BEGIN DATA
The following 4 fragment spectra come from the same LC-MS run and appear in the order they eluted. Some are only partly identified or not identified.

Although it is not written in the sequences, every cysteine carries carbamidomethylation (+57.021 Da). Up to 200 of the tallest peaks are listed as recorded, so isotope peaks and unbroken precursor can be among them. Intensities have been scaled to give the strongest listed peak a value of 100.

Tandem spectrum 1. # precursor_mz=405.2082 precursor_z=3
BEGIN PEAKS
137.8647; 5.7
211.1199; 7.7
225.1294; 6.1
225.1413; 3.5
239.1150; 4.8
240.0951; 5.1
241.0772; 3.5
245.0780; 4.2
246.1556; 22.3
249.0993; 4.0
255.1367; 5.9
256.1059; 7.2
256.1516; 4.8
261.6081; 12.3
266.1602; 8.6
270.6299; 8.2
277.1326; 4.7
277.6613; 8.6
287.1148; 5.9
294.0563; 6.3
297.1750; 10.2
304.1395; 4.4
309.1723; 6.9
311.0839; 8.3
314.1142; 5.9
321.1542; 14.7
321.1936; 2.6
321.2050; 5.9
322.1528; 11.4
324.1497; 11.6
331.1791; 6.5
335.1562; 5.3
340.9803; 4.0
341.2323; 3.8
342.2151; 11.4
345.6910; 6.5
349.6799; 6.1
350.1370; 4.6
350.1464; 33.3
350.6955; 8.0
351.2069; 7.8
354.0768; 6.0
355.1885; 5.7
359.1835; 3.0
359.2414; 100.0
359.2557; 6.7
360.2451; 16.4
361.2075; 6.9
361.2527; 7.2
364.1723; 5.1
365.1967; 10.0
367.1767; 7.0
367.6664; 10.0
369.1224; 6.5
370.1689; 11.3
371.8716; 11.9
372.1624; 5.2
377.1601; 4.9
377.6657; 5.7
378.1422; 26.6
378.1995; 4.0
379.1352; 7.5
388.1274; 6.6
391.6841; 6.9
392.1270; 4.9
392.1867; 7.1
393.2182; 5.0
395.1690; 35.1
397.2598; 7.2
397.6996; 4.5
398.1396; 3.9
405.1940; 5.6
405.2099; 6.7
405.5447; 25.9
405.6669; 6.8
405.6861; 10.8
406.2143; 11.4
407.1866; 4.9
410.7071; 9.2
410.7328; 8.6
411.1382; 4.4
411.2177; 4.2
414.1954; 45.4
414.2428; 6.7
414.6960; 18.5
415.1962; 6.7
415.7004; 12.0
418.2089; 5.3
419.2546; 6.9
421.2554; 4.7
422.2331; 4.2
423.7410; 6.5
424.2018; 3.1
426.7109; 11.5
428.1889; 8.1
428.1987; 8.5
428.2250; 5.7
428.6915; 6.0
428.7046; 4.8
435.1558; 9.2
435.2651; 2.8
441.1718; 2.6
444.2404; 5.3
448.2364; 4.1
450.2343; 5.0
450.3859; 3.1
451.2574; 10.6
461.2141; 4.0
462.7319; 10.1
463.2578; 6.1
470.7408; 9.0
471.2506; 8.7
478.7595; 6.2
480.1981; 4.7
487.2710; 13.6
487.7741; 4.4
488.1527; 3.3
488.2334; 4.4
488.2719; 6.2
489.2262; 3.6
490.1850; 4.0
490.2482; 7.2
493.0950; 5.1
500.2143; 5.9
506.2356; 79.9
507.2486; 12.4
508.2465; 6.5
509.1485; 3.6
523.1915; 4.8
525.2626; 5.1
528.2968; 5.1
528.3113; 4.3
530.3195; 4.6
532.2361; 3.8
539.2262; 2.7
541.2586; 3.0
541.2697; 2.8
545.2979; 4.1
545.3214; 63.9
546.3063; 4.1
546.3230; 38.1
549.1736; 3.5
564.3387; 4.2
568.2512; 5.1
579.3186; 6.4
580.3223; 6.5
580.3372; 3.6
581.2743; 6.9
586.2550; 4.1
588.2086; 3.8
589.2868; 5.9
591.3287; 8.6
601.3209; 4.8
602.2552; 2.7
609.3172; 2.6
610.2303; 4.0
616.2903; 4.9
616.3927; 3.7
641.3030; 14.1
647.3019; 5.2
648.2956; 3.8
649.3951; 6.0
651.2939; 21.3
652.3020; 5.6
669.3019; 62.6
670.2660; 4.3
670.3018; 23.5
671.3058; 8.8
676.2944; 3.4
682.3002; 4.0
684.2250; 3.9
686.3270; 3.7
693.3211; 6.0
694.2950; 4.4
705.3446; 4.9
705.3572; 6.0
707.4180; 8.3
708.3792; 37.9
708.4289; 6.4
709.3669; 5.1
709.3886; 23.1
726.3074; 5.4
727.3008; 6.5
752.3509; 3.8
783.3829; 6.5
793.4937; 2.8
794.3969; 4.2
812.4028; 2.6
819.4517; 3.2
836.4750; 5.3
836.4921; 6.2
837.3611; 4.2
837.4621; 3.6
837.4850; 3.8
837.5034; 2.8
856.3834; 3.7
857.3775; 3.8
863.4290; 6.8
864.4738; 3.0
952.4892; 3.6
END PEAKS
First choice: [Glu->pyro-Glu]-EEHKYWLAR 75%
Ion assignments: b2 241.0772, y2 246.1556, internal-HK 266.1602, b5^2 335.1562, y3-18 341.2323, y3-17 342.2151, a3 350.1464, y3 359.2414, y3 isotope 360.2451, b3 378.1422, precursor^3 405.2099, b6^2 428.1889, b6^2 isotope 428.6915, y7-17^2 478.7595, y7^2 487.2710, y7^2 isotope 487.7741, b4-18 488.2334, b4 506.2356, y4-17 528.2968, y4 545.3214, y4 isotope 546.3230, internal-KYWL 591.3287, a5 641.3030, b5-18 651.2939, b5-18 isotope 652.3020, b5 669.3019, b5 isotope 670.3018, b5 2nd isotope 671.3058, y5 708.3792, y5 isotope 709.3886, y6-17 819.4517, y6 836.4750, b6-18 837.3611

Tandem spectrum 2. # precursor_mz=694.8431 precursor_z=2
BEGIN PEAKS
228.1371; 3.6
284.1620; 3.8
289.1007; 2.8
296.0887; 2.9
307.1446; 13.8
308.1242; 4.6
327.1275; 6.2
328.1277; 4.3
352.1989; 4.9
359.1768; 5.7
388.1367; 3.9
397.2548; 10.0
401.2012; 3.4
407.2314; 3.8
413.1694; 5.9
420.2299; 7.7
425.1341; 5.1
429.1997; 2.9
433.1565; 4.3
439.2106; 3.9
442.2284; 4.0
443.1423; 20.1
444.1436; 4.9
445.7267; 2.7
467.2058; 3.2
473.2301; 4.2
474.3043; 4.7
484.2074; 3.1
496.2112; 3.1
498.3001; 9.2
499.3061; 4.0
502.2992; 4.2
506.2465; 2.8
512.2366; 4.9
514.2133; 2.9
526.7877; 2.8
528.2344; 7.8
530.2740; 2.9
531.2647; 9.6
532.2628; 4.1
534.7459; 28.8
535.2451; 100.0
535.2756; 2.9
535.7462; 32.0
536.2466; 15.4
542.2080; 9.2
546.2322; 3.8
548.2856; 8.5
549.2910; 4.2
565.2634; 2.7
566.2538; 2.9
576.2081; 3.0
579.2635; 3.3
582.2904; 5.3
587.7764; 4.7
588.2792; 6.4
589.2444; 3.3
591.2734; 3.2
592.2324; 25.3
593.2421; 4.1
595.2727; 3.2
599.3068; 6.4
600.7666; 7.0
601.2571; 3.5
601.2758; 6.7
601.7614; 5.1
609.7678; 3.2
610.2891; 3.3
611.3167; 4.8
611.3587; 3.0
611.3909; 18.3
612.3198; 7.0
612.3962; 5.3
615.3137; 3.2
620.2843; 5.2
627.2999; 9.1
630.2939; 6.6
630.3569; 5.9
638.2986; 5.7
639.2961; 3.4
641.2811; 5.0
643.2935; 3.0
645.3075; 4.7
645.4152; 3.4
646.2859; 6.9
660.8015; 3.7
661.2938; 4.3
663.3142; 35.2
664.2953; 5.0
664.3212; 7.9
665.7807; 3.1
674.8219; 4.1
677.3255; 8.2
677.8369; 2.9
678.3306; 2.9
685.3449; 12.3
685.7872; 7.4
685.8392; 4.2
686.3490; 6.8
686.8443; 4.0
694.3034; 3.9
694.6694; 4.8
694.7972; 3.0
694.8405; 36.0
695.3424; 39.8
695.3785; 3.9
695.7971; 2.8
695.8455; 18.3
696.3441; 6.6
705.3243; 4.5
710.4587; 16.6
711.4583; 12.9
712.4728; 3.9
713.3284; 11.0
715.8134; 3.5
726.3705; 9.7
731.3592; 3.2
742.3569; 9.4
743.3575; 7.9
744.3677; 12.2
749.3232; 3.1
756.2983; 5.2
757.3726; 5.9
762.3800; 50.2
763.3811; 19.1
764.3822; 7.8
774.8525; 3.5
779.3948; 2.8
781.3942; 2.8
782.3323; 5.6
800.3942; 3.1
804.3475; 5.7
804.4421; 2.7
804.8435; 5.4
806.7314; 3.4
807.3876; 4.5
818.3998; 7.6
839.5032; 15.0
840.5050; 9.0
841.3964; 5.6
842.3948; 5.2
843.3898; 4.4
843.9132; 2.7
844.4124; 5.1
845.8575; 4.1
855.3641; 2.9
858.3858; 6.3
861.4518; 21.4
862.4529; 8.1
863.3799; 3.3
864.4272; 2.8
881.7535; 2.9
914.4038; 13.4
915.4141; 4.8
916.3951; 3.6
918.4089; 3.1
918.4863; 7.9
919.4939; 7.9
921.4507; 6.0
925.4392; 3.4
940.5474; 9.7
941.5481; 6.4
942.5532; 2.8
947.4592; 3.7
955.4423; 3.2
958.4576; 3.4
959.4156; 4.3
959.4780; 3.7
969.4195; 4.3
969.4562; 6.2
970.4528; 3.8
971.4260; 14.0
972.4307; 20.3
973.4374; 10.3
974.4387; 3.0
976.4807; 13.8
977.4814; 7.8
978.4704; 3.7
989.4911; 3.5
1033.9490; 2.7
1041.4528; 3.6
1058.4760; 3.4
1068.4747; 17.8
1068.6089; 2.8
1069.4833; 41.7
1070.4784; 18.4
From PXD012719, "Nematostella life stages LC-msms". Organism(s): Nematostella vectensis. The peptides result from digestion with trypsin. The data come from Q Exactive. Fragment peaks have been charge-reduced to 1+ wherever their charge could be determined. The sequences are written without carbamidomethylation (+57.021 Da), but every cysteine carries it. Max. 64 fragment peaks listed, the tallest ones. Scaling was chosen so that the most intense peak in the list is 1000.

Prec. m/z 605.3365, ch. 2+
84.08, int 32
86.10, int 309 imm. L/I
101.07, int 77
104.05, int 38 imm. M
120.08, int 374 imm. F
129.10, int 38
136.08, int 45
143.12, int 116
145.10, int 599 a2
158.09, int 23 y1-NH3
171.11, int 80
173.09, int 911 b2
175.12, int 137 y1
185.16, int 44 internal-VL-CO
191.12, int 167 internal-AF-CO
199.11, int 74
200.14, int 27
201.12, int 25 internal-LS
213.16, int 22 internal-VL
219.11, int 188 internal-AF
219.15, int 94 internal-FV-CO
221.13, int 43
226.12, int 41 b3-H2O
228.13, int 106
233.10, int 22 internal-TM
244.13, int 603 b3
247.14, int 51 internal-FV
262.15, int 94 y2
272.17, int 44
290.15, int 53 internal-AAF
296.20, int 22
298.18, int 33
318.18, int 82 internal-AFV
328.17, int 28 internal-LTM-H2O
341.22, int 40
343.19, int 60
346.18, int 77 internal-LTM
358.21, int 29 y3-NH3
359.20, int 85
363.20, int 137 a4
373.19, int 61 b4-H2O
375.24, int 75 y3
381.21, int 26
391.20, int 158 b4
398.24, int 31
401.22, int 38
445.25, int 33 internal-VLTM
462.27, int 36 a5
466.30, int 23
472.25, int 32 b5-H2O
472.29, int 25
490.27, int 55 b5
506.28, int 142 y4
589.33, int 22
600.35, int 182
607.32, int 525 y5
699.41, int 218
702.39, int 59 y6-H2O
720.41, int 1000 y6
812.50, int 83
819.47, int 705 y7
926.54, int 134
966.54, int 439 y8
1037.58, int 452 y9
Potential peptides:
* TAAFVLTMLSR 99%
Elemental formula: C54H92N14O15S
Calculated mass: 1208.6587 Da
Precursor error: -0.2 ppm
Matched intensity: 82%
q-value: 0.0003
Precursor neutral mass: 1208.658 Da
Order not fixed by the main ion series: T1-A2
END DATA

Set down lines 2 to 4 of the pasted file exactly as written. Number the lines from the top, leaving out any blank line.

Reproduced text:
Although it is not written in the sequences, every cysteine carries carbamidomethylation (+57.021 Da). Up to 200 of the tallest peaks are listed as recorded, so isotope peaks and unbroken precursor can be among them. Intensities have been scaled to give the strongest listed peak a value of 100.

Tandem spectrum 1. # precursor_mz=405.2082 precursor_z=3
BEGIN PEAKS